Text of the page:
Heroin is a major player in the ongoing opioid epidemic that has been sweeping the nation and killed over 60,000 Americans just last year. Its widespread availability and cheap cost have turned this otherwise niche narcotic into part of the mainstream drug scene.
The Dangers of Heroin In a Nutshell
The effects of heroin are drastic and damaging: a single hit can result in addiction or permanent brain damage that impairs your ability to breathe, sleep, and control your emotions; withdrawal symptoms such as seizures or insomnia can occur after just a few hours of using. With so much at stake, it’s hard to imagine why anyone would risk so much for a temporary high.
What Heroin Feels Like & How Long It Lasts
Heroin users have described heroin as a sudden euphoric sensation or “rush”. In addition to this intense feeling of pleasure, heroin can create false feelings of warmth or safety and a detached, dream-like state. These sensations are typically preceded by nausea, dry mouth, a feeling of heaviness in limbs, or severe itching. The most common post-heroin effect is drowsiness or dizziness due to heroin’s depressive effects on breathing and heart functions.
Heroin is regarded as one of the quickest highs available and lasts longer than your average cocaine or methamphetamine trip. A single dose will yield a pleasurable rush for about a minute or two, although the user can remain in a semi-conscious state for several hours afterward. The exact strength and duration of a heroin high are determined by a number of physiological factors such as:
- Body fat content
- Kidney and liver health
- Hydration level
The Most Dangerous Way to Do Heroin
The impact of a heroin dose will also depend on the method of application which can be subcutaneous, intramuscular, or intravenous. Whether heroin is injected, snorted, or smoked will have a considerable difference in how the drug is metabolized in the body. This can additionally affect how long heroin stays in the system (how long heroin would be detectable by urine drug tests), as well as the extent of physical and psychological repercussions.
According to a study, injecting heroin is the most harmful method. The use of needles puts users at risk of diseases such as HIV or hepatitis C and also increases the likelihood of overdosing. Additionally, intravenous heroin use puts a large amount of the drug directly in the bloodstream and causes significantly stronger reactions on the brain. This method bypasses the natural filtering that occurs by other means of consumption where the drug would be filtered or absorbed by the lungs or kidneys.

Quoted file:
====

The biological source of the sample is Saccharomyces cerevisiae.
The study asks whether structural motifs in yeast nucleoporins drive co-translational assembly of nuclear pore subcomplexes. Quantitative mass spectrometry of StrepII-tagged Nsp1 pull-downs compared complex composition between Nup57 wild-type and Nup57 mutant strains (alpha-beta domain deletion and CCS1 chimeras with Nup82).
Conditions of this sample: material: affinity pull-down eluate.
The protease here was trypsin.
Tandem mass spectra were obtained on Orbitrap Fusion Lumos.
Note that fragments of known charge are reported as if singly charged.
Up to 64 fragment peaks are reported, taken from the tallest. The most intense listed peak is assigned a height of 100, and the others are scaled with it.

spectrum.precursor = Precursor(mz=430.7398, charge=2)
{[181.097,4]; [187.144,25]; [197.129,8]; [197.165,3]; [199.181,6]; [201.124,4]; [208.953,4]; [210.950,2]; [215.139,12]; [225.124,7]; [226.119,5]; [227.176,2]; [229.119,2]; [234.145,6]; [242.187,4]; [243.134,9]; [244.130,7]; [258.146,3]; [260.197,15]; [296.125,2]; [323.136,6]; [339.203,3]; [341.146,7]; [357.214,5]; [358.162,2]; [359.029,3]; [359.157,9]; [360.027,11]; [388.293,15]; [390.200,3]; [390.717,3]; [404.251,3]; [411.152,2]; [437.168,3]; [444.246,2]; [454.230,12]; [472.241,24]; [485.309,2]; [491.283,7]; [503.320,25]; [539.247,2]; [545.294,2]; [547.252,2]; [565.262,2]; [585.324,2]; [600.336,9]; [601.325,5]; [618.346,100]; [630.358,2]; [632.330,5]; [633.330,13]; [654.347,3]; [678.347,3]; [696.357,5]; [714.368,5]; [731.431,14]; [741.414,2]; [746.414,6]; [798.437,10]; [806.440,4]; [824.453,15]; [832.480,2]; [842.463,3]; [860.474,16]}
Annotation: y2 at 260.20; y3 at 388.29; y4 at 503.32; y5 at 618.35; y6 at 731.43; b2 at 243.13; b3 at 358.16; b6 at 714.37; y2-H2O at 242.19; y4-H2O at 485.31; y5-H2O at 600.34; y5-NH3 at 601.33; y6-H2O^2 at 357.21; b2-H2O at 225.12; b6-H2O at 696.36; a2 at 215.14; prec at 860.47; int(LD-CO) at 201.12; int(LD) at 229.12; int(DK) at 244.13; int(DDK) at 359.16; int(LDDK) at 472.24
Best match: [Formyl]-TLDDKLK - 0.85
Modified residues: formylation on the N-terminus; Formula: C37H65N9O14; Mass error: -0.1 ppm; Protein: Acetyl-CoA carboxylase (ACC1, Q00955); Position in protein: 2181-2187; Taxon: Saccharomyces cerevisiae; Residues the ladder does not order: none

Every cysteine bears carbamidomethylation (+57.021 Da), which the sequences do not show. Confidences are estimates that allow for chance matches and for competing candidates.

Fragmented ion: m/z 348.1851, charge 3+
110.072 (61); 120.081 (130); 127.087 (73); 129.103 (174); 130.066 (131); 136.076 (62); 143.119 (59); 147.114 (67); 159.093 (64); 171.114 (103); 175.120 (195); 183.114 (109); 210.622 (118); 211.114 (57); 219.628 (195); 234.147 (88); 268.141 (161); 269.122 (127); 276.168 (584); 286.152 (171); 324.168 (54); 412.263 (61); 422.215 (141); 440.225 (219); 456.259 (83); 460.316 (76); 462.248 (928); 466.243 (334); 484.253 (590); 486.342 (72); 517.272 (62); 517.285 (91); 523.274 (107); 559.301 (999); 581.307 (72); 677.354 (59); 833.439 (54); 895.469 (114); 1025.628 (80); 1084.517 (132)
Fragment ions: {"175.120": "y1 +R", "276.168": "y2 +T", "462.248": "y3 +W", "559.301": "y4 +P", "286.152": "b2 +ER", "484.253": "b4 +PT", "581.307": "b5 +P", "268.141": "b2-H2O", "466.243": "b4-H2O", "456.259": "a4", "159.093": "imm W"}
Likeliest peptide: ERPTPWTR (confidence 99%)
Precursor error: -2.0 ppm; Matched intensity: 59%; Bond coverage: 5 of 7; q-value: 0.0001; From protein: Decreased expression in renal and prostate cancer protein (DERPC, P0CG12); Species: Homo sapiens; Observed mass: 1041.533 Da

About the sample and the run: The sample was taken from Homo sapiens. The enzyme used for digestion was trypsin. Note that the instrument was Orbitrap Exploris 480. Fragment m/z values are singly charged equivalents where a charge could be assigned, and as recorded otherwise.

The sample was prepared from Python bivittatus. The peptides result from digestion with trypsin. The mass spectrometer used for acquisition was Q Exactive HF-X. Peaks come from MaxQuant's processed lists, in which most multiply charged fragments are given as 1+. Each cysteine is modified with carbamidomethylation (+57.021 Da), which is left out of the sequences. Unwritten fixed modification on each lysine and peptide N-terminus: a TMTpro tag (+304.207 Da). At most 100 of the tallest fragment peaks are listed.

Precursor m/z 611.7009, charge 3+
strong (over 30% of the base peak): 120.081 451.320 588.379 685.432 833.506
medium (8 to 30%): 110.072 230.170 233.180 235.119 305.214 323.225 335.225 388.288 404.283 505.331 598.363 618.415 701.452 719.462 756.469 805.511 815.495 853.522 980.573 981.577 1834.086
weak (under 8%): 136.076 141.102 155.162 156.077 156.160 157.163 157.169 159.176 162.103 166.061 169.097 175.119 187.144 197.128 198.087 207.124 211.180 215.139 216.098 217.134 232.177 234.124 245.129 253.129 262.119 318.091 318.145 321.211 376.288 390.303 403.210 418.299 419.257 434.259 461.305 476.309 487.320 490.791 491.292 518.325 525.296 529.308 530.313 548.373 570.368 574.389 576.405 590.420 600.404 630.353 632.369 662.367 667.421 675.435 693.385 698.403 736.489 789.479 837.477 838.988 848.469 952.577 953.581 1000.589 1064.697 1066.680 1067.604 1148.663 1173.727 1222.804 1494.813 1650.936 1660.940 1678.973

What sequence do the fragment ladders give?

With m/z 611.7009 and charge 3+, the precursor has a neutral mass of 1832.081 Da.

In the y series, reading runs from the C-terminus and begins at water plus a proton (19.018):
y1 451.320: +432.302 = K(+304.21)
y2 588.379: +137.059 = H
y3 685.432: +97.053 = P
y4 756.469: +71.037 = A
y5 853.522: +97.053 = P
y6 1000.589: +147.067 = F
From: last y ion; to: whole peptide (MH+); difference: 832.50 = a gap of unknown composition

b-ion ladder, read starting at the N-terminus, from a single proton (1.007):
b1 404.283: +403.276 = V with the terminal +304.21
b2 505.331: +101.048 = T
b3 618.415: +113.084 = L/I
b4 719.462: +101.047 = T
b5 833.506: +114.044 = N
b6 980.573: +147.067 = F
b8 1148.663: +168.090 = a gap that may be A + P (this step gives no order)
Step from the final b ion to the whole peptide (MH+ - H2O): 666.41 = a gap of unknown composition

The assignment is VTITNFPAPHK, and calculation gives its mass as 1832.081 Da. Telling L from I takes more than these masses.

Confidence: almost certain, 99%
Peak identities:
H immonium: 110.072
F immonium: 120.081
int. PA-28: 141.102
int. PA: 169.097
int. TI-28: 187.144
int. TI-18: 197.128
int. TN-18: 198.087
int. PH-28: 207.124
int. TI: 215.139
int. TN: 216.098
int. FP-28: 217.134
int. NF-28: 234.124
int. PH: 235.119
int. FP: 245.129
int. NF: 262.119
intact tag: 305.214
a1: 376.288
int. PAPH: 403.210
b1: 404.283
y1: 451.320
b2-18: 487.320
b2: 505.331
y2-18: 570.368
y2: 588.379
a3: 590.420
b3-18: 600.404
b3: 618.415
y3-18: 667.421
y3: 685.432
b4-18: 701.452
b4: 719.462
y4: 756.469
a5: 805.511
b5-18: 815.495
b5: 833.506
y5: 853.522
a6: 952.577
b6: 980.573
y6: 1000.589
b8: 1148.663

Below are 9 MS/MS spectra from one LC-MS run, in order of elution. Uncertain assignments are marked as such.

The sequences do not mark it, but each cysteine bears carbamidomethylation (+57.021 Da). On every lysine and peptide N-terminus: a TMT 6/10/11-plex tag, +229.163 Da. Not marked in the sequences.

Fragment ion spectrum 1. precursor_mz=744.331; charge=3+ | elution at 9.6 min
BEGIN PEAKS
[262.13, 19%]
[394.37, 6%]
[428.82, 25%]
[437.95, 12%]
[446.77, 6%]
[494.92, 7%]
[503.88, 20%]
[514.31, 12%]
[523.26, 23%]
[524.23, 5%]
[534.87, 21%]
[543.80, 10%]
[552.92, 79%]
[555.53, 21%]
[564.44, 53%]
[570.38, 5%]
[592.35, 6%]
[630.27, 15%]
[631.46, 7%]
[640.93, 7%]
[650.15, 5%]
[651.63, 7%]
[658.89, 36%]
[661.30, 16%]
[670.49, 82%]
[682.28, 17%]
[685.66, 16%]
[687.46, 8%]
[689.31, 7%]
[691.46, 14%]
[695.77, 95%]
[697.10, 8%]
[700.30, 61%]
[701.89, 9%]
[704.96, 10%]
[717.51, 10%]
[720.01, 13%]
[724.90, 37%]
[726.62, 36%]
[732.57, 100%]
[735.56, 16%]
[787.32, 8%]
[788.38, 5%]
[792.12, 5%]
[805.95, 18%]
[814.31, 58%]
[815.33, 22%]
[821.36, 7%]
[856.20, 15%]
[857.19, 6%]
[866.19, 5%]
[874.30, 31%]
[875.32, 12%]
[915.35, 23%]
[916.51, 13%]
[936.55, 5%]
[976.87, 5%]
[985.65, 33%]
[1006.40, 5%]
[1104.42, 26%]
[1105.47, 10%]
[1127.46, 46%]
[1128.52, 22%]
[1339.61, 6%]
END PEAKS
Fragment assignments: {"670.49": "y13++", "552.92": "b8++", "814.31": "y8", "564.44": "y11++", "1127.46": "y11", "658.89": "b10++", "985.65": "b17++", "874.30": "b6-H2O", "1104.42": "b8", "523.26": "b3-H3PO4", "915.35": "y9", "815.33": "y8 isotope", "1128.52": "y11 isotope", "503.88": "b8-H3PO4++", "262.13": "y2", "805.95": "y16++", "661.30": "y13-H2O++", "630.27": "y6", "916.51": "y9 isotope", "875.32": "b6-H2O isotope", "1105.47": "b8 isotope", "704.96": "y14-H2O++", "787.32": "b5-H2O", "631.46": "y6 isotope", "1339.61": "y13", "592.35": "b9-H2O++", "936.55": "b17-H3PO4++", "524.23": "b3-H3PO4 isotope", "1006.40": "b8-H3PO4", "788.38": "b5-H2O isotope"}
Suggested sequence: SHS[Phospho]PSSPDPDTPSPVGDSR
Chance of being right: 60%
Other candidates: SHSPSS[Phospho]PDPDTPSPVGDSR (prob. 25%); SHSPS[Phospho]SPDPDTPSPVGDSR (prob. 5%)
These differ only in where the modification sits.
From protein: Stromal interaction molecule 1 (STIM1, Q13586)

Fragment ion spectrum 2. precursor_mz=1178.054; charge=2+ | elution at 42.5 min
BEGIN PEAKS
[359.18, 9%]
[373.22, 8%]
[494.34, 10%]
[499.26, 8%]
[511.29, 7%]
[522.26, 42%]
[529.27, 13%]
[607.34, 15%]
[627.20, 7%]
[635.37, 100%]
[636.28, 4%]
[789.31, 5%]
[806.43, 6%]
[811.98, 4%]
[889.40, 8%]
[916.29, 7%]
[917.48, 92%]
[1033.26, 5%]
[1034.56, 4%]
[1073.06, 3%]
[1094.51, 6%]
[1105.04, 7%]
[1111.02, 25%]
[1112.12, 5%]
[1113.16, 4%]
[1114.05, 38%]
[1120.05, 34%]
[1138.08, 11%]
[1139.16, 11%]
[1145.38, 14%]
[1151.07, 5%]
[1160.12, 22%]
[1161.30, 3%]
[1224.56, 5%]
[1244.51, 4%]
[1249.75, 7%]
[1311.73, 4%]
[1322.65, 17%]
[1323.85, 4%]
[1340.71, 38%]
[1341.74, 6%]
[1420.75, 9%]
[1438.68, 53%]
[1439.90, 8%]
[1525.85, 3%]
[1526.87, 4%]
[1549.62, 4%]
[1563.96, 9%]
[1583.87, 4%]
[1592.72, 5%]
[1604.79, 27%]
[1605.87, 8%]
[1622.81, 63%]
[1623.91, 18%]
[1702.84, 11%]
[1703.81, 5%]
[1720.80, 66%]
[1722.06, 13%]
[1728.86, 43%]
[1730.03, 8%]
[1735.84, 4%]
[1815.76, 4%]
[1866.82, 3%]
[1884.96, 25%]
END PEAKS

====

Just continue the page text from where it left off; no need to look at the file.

How Heroin Affects the Brain
Heroin is a semi-synthetic opioid made from chemically processing morphine. Like all other opioids, this narcotic functions by quickly attaching itself to opioid receptors in the brain, spine, gut, and other parts of the body. Once heroin has reached the brain, it causes a sudden release of dopamine – the neurotransmitter responsible for the sensation of pleasure – up to 10 times higher than normal levels. This can also cause prevent pain from registering, temporarily increasing pain tolerance.
Neurochemical activity is disrupted further by imbalances in neural and hormonal systems. These often result in long-term effects on the brain’s ability to regulate breathing, heartbeat, or sleep. The brain’s white matter has also been shown to be negatively affected, particularly the limbic system, which can impair the ability to make rational decisions, control mood and temper, or consider consequences of future actions. Brain damage caused by heroin is virtually irreversible, although professional treatment may be able to mitigate some of the effects.
The Dangers of Heroin Withdrawal
Consistent, long-term users can experience heroin withdrawal symptoms in as little as 6 hours after using. Severe – and potentially fatal – symptoms can occur between 24-28 hours after the last dose and persist for up to a week. Heroin comas are a common but dangerous possibility, as the long-term impairment of breathing functionality can cause a shortage of oxygen to the brain, resulting in hypoxia.
Whether someone is a first-time user or long-time heroin addict, the safest way to come down from a heroin high is with professional supervision. Find a trusted detox and addiction treatment program now!